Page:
Scenes from an Italian Conference
A meeting between Americans and Europeans brings an end to the rift. Sort of.
12:00 AM, Jun 18, 2003 • By VICTORINO MATUS
Another German journalist thought the problem might have to do with different sets of cultural values on issues like the death penalty. Asmus pointed out that "if Harry Truman asked me about these deep differences between Europe and America and my answer was the death penalty and genetically modified organisms, he would laugh and say we were crazy and ask about the real issues of war and peace." Mark Brzezinski, a former director at the National Security Council, explained to the Europeans the difference in threat perceptions after September 11, which had Americans "feeling more unsafe than at any other time in recent memory while Europeans in the post-Cold War are feeling more secure than ever."
And not all Europeans shared the same mind. Jan Ross, a writer for Die Zeit, took some by surprise when he recalled the events of 1989. "What were the two most important lessons of that year? First, that freedom matters. Second, that change can be better than stability." He asked everyone to think about this when discussing Iraq. Cem Ozdemir, another fellow at the German Marshall Fund and the first member of the Bundestag of Turkish descent, was critical of how some of his fellow Germans were thinking. He pointed out that some of his countrymen scoffed at the idea of German peacekeepers serving under Polish command and believed the widespread notion that the Middle East cannot be democratized because Arabs are not yet enlightened.
Even some of the stronger critics of America, like Thomas Gutschker, the foreign editor of Rheinischer Merkur, conceded that while they disagree with the Bush administration, they don't consider the president to be ignorant (anymore). "After reading Woodward's book, it is clear that Bush is not dumb. He is just not an ideologue--he listens to both sides and then comes to a decision."
(Gutschker has really had it, however, with E.U. farm subsidies. "The European Union spends almost half its budget on farm policy. It would be great if the United States applied even more pressure on us and ridiculed our current policy.")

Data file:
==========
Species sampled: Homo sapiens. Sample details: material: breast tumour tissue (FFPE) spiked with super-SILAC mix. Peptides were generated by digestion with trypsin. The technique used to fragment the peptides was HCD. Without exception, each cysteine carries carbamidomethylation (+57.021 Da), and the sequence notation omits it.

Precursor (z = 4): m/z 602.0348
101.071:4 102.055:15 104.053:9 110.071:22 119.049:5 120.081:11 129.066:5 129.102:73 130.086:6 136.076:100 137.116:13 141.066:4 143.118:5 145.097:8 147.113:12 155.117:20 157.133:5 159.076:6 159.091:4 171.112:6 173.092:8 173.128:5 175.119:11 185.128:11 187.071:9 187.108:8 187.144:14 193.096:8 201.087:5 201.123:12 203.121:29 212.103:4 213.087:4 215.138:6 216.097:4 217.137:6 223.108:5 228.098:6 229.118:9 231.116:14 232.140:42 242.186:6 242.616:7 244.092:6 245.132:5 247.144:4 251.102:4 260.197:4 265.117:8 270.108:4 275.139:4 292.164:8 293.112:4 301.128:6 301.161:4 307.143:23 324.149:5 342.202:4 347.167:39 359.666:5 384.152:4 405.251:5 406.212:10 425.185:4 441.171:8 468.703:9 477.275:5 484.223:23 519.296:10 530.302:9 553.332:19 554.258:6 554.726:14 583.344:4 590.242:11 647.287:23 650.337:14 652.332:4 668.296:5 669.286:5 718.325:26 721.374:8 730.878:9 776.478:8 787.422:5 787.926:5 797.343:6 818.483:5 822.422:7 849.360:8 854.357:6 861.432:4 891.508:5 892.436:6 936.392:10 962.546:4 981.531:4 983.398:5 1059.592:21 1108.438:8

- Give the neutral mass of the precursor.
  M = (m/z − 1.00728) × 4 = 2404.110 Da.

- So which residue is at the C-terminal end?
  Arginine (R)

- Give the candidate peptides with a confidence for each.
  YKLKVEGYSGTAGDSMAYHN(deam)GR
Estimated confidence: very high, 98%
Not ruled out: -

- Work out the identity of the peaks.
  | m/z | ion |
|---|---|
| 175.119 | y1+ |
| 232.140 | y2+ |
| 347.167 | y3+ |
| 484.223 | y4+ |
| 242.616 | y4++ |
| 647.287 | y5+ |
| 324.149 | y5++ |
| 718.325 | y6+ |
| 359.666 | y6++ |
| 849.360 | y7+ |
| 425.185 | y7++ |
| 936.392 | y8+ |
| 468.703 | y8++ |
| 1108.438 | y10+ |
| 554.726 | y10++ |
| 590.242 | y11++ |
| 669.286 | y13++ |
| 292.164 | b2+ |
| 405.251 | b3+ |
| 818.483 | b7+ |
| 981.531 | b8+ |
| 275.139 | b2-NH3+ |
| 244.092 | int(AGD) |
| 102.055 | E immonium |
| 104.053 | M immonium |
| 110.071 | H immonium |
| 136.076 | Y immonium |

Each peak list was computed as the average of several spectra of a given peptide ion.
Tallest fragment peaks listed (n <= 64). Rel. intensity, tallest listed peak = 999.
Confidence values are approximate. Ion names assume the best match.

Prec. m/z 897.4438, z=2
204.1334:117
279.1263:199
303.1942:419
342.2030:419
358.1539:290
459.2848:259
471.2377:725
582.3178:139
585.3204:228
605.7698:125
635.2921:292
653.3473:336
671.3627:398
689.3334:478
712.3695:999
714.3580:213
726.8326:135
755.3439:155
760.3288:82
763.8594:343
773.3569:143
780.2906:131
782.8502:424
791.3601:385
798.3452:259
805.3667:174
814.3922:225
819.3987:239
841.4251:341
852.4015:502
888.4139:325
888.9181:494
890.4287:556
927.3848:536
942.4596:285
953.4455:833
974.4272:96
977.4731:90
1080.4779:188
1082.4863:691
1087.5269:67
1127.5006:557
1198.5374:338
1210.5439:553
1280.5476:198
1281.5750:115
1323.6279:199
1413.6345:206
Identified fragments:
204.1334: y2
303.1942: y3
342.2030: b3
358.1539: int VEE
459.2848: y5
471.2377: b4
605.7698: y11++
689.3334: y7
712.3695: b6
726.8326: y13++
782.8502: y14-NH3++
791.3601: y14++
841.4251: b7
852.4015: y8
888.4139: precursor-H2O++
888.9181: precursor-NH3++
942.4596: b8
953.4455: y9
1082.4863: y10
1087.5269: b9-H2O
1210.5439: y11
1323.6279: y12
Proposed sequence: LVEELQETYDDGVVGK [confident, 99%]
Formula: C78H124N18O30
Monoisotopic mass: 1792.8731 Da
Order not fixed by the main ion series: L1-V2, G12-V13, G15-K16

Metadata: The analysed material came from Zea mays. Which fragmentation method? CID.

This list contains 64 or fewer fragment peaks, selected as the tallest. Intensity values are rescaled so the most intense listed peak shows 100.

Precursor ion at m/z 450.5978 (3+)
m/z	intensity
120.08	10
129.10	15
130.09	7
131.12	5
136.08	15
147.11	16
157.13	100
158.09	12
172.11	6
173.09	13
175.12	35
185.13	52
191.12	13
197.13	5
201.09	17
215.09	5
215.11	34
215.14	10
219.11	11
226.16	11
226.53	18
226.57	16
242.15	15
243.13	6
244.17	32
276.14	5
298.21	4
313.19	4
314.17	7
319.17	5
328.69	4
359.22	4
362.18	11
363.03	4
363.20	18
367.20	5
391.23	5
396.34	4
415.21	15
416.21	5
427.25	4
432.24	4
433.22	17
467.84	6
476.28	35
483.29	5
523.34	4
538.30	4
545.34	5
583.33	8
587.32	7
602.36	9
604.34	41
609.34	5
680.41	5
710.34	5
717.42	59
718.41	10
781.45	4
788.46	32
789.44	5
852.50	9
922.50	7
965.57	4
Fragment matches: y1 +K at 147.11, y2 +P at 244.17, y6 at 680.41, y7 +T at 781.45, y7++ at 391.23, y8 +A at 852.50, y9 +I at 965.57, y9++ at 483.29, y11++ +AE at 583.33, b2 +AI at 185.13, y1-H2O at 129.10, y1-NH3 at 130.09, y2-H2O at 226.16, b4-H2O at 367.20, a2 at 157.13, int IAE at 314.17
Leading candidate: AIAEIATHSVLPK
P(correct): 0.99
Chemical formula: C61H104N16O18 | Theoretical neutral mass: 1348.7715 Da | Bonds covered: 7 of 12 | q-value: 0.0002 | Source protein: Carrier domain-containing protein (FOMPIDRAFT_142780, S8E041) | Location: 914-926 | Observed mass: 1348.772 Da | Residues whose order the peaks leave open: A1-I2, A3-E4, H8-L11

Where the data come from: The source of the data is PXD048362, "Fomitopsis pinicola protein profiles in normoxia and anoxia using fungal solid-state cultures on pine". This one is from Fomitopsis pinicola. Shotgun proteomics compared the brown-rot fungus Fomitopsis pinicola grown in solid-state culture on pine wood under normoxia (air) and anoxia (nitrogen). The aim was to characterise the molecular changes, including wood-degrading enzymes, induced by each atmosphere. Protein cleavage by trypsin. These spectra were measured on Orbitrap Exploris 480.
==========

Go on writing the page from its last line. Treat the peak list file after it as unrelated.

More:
Michael Jansen of the Christian Democrats added that "even though we might not agree with your government, we would not have turned it into a personal thing or called the action immoral, which is what Schröder did. It went too far."
Everyone noted how soft-spoken the two French attendees were, neither of whom really defended Chirac. More outspoken were non-E.U. representatives, like Romana Vlahutin of the Croatian Ministry of Foreign Affairs, who chastised both sides of the Atlantic, claiming that the pressure on her country to take a position was like "forcing a child to pick who she loves more, mommy or daddy. We were beginning to like neither."
While discussions were spirited at times, they never turned caustic--that is, except for one incident, in which Isabella Falautano scolded the heathens for having the temerity to mix meat and pasta on the same plate. "You just do not do that in Italy," she stated. One American retorted, "That's not true. What about spaghetti and meatballs?"
Judging by Isabella's deadening stare, we found it best to back down, enjoy the ravioli alone, and turn our attentions to less controversial matters, like foreign affairs.
Victorino Matus is an assistant managing editor at The Weekly Standard.